Money behind bars

January 27, 1995|By Derrick Z. Jackson

PARENTS USED to cringe at the thought of getting a phone call from a kid in prison. Not anymore. It's where you want them to be when they grow up.

"What's up, Pops? How are you? I'm fine. It's a great, great business. Sales are just about doubling every year."

"Hi, Mom and Dad. I'm great. The money flows into the community in the form of rent, groceries and new cars."

"Ma! I already sell $100,000 a year of Dial soap to the New York City jails. Just think what a state like Texas would be worth."

Other than the salutations, the quotes are actual ones from recent newspaper articles. Prisons are the cutting edge of the business world. "Don't miss this chance to tap into the $65 billion local jails market," says the American Correctional Association in its monthly magazine.

"Nobody realized that the average prisoner has $1,200 to $1,500 to spend a year, either in the commissary or by mail order," said Joe Strahl, publisher of Prison Life, two years ago. "Altogether, that is $1 billion."

So, while no one can find money for public schoolchildren, a hurricane of capitalism has hit hardened criminals. Take California. Harsher sentences there for drug offenses are

expected to boost its inmate population from 130,000 to 230,000 in the next five years. This means lots of high-security prison beds at $113,000 a head.

School kids scramble for current books while prison kitchens get $550 milkshake machines. As school buildings disintegrate, prison construction lobbyists hold $6,000 golf parties and pass out fishing derby tickets. Goldman Sachs, Smith Barney, Shearson, Merrill Lynch and Prudential are ready with private, tax-exempt bonds to underwrite prison construction. California's corps of corrections officers, 4,000 in 1980, is now 23,240. The officers union gave $900,000 to Gov. Pete Wilson in his 1990 campaign.

"We call it our Pentagon around here," pro-prison state Sen. Robert Presley said.

But don't blame prison capitalism all on California. A few years ago you could not bribe a small town to take a prison. Now they are fighting to get one. Braham, Minn., pop. 1,200, beat out six other finalists for an $80 million, 800-inmate jail. Braham got the jail by offering a square mile of free land. Braham wants to tap into the prison's 400 jobs and annual payroll of $25 million.

"And if they need more land, I know where I can get another 40 acres real quick," said Braham civic leader Gene Nelson. "The other day, I bumped into a 91-year-old farmer who asked me, 'Gene, when are you going to come and get my land?'"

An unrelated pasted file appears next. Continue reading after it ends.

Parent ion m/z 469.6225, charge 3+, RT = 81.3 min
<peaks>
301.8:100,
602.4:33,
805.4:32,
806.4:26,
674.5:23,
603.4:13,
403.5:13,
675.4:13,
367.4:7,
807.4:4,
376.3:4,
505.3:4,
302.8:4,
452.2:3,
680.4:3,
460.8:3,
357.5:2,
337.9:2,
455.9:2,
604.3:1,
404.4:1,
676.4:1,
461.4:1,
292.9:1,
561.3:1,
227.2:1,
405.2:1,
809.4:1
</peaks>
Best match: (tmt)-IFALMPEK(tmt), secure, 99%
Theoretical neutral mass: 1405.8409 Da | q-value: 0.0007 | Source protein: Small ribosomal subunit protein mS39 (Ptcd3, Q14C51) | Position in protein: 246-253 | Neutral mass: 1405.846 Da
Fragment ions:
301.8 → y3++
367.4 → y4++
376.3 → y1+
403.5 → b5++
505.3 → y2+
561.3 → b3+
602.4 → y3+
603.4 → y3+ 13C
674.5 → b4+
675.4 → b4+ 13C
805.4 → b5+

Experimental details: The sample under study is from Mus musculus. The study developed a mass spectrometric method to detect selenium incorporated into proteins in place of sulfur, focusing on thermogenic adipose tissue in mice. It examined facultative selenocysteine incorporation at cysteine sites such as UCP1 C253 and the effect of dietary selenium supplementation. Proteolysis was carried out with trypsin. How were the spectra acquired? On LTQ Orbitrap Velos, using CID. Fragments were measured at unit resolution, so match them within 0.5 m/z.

In Florida, banks put automatic teller machines in low-security jails. In Texas, towns offer country club memberships to prison officials if a prison is located there. AT&T has Inmate Calling. A popcorn company will throw in a free microwave to any prison, anywhere, if it orders 100 cases.

Privately built prisons were unheard of a decade ago, perhaps because it used to be unseemly to profit in a business where you kind of have to hope that people rob, kill and do drugs and get sent to your place. But now, with the nation's prison population equal to that of Dallas, Wall Street says they are an investment. The shares for Corrections Corp. of America, the nation's largest private prison builder, and second-place competitor Wackenhut were both up last year. Last year, CCA made more than $4 million in profits.

"We didn't have any lobbyists on Capitol Hill" during the crime bill debate, said CCA spokeswoman Peggy Lawrence. "We already have a fairly full plate . . . We know that one way or the other, more funds would have to be found for prisons."

And more people to run them. Parents, do not fret about lack of jobs for your children. Tell them to forget that do-gooder stuff about national youth service, which President Clinton had to downsize to get enacted. Forget teaching in the schools where we invest in children at $5,000 a head.

Go where America shamelessly invests $100,000 a head. They used to say, don't worry kid, you could always get a job at the post office. Now it's prison. Hi, son, how are you? You sold 50 cases of hair spray to a prison? Wonderful. Glad to see you being of such meaningful service to the community.

Derrick Z. Jackson is a columnist for the Boston Globe.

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